- Vegetation – Bare soil quickly absorbs heat readily and becomes very hot during the summer. Vegetation acts as a insulating agent, regulating the seasonal extremes.
- Colour of the soil – Black colored soils absorbs more heat than light coloured soils.
- Tillage – The cultivated soil has greater temperature amplitude as compared to the uncultivated soil.
- Soil texture – Soil textures affect the thermal conductivity of soil. Thermal conductivity decreases with reduction in particle size due to larger pore volumes.
- Organic matter content – Organic matter reduces the heat capacity and thermal conductivity of soil, increases its water holding capacity and has a dark color, which increases its heat absorption tendency. The decomposition of the organic matter also releases heat.
- Slope of land – Solar radiation that reaches the land surface at an angle delivers less energy than the same amount of solar radiation reaching the surface of the land at right angles. The greater the angle the less heat is delivered to the soil.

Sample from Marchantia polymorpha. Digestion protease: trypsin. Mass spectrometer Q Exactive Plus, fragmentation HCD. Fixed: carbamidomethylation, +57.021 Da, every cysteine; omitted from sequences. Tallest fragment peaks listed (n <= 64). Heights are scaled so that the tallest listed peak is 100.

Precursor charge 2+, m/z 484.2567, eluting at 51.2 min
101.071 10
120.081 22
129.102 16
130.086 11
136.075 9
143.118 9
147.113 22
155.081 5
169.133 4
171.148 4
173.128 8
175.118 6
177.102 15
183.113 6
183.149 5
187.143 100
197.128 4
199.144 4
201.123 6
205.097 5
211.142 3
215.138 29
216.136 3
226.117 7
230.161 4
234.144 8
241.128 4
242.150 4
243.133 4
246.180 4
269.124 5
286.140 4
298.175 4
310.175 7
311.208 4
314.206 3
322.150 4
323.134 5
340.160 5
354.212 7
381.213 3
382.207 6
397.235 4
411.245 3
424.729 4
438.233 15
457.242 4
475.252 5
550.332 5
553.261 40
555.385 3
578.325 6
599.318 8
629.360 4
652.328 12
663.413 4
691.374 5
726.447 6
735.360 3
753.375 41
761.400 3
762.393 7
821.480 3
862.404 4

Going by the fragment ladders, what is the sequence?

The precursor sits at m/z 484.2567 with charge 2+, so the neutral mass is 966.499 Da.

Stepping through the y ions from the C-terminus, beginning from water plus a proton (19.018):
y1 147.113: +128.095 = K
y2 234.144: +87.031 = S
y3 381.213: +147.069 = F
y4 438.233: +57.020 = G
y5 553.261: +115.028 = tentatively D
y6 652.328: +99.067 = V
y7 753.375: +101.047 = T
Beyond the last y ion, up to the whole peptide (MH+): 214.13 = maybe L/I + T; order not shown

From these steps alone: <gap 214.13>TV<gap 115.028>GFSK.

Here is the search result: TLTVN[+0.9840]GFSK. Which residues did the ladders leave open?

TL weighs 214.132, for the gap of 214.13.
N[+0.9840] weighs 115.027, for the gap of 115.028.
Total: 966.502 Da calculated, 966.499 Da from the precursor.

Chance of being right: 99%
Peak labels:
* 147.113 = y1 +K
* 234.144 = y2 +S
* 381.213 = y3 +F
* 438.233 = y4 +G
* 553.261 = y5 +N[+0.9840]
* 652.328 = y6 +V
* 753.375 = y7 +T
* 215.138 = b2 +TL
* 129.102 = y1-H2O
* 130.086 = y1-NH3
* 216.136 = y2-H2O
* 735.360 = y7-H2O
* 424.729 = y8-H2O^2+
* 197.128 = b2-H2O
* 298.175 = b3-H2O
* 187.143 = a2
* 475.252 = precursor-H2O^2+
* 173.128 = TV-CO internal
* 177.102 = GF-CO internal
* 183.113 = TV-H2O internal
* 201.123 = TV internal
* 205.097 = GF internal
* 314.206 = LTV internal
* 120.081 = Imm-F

Soil temperature regulates seed germination, plant and root growth, and the availability of nutrients through composting. The perfect temp depends on the plant, but typically 18 to 24oC is ideal, but with diurnal fluctuations, the minimum night time temp and the maximum day time temps are perhaps more important to consider. Mulching can help to reduce the fluctuations in surface temperature. Fluctuations in soil temperature are much lower with increasing soil depth, becoming insignificant at about 500mm. (Source)
Cornell University has a great site which goes through each common vege and describes many aspects including the temperature requirements for germination etc…. well worth a look. Colorado State University also has a good summary. Unfortunately all temps are in Fahrenheit.
Info from the locals….
The above list of factors affecting soil temperature is a great start if you want thought triggers for adjusting your soil conditions to minimise the extremes (normally just in Summer here in Perth). Other things you can consider are shade clothes, clever plant selection of limit exposed soil and working on that soil texture through soil building measures (which we will get to one day!).